When Good Charlotte started out, did you feel like you were treated differently to the rest of the bands in the scene?
“From my perspective, Good Charlotte was always a little on the outside of everybody, and I didn’t always know where we would fit in. We weren’t exactly like all the other bands in the genre, and we weren’t necessarily the ‘face’ of a genre either. We weren’t always included in certain things, and people didn’t know what to do with us. We were just different, and I totally understand that now. When you’re young, you wanna be included – and sometimes we were, sometimes we weren’t – but we always accepted that as the fate of our band. Good Charlotte were never nominated for a GRAMMY, and that was something that I always found myself wishing for, but I accepted that we just are what we are. We can’t be anything else, and if we ever tried it never felt right, so we had to just be ourselves and be happy with the results. As a band, we learned how to be resilient, and we learned how to keep going. I think the greatest thing about Good Charlotte is that we always get back up. Over a long period of time people will look at the highlight reel, but in between are the lowlights, and I think those are the ones that are the most important. If a band can move through the difficult times and survive this hard industry, then that’s really what defines them. We’re in an industry that doesn’t necessarily lend itself to bands succeeding, so you have to have the stomach to push forward.”
Was there ever a point where you felt like you finally fitted in?
“We understood it later on, when we realised that the most important thing that we could do was be true to ourselves. On each record, we had to block it all out and make the music that we felt, and that was always when we got the best response from fans. Honestly, the first four albums were all similar, but I think we stepped off the path a little bit on our fifth record [2010’s Cardiology]. It was a difficult time. I wouldn’t change a thing, though, because we wouldn’t know what we know now if we hadn’t made that record. I love the record for that reason, because I can hear us struggling. We learned to stay true to our feelings and let the rest sort itself out. I really appreciate having to go through that experience.”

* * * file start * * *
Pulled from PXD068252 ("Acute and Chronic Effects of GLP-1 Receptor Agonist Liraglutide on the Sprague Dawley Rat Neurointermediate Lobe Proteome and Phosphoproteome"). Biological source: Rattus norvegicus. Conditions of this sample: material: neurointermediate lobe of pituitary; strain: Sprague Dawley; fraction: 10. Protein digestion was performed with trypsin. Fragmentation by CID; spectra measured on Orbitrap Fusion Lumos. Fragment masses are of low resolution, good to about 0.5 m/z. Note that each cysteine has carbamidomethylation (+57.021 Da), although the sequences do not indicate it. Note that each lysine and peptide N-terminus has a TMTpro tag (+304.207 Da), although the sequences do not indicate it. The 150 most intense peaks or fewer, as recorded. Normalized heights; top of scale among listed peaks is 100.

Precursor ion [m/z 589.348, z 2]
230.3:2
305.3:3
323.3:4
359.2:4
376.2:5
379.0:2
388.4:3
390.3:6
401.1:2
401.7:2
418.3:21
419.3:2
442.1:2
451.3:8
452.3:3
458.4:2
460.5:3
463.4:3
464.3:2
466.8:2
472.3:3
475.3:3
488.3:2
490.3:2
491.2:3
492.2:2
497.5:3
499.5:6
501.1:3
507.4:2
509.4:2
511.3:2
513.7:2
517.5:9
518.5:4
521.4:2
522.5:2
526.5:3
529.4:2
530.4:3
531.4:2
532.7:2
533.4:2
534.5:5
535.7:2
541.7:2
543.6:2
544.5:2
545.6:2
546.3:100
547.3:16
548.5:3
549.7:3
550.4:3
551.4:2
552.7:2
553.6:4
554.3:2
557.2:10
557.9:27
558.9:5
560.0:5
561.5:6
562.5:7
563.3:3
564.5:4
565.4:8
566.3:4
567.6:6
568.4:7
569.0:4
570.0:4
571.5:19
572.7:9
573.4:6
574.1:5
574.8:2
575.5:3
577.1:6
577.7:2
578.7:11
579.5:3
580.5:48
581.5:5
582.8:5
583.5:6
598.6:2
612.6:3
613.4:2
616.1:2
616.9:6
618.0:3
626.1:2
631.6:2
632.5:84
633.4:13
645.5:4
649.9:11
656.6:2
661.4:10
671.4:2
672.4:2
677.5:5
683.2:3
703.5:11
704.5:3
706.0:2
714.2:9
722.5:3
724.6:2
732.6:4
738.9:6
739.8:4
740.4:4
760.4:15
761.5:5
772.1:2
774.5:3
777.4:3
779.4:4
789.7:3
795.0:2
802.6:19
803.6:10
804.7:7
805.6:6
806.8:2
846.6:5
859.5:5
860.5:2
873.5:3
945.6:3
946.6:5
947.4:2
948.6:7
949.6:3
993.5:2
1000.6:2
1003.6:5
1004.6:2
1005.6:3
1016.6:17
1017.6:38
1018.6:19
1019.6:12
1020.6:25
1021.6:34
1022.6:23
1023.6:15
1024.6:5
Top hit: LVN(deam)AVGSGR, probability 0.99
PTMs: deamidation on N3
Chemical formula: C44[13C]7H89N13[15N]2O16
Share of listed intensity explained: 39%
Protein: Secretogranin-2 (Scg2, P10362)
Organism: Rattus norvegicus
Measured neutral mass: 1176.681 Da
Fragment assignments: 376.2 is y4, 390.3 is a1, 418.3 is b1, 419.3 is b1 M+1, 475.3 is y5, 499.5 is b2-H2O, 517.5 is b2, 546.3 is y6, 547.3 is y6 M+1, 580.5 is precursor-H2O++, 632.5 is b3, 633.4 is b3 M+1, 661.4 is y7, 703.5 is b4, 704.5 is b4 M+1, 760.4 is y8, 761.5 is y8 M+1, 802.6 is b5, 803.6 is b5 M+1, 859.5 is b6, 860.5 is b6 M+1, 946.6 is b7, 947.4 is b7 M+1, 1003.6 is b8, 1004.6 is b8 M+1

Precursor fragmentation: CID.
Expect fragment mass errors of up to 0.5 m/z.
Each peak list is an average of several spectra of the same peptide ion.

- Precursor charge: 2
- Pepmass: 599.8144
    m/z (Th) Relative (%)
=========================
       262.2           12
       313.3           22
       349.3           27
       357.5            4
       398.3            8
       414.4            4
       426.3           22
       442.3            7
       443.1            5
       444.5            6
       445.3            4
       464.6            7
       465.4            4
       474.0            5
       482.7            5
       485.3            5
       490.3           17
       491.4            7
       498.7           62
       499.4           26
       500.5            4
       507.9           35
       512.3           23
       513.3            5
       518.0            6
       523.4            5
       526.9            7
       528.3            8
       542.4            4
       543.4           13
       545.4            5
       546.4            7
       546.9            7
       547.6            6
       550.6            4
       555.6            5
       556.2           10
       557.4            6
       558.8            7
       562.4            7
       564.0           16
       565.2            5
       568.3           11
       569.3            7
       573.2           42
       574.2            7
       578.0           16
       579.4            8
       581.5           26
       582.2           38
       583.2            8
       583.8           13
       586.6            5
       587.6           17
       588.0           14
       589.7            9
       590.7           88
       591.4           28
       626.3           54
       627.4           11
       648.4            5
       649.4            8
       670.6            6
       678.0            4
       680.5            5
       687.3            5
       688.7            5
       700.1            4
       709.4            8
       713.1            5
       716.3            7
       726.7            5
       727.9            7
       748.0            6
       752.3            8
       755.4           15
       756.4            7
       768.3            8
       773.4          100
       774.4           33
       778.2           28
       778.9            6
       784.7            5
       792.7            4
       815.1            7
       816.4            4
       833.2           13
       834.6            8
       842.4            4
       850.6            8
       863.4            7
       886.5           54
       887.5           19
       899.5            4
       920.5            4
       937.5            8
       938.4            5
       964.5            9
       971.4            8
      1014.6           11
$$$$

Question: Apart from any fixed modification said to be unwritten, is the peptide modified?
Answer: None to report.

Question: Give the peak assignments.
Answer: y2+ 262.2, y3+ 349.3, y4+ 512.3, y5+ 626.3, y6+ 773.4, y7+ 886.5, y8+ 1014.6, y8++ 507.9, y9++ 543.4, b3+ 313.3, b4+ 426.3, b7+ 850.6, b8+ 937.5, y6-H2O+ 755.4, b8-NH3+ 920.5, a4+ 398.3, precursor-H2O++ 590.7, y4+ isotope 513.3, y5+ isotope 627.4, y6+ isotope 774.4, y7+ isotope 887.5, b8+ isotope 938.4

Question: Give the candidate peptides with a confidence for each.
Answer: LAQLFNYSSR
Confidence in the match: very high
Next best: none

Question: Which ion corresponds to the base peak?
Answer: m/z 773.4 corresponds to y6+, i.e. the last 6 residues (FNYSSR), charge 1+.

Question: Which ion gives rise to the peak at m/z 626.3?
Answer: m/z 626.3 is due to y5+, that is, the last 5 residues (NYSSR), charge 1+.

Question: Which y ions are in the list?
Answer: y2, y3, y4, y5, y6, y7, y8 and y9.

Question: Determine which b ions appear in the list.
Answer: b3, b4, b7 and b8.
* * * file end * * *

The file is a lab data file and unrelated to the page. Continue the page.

Was it hard to create music with that whirlwind surrounding you?
“When I was younger it was hard, because I didn’t quite understand the whirlwind of it all. I was probably a lot more insecure about myself, and I wasn’t sure about the future. We love Good Charlotte, and we wanted us to be liked, and we wanted to earn people’s respect. So when you’re young and you’re going through all that stuff, there’s a lot of pressure – both self-induced and outside – as well as the personal, emotional side of just growing up. At this stage, because I’m in a different place, I can look back and reflect on that with some real perspective. We were imperfect, and we were just figuring it out, but I think – whether we believed in ourselves or not – we were always ambitious, and always hungry to try to achieve things.”
What was it like being so young and suddenly selling millions of records?
“In the early successes, I don’t think we actually realised what we were achieving for our age. I don’t know if we fully appreciated it, in the sense of how difficult that could be, or what that meant. But I think what we really did appreciate, coming from nothing and having nothing, was all of a sudden we were considered valuable. We hadn’t felt that way our whole lives, and no-one ever treated us like we were special. And then all of a sudden everyone does – that was a really interesting experience. Working that out can be pretty confusing, as well as exciting. It’s everything – it’s all good and bad, all in one.”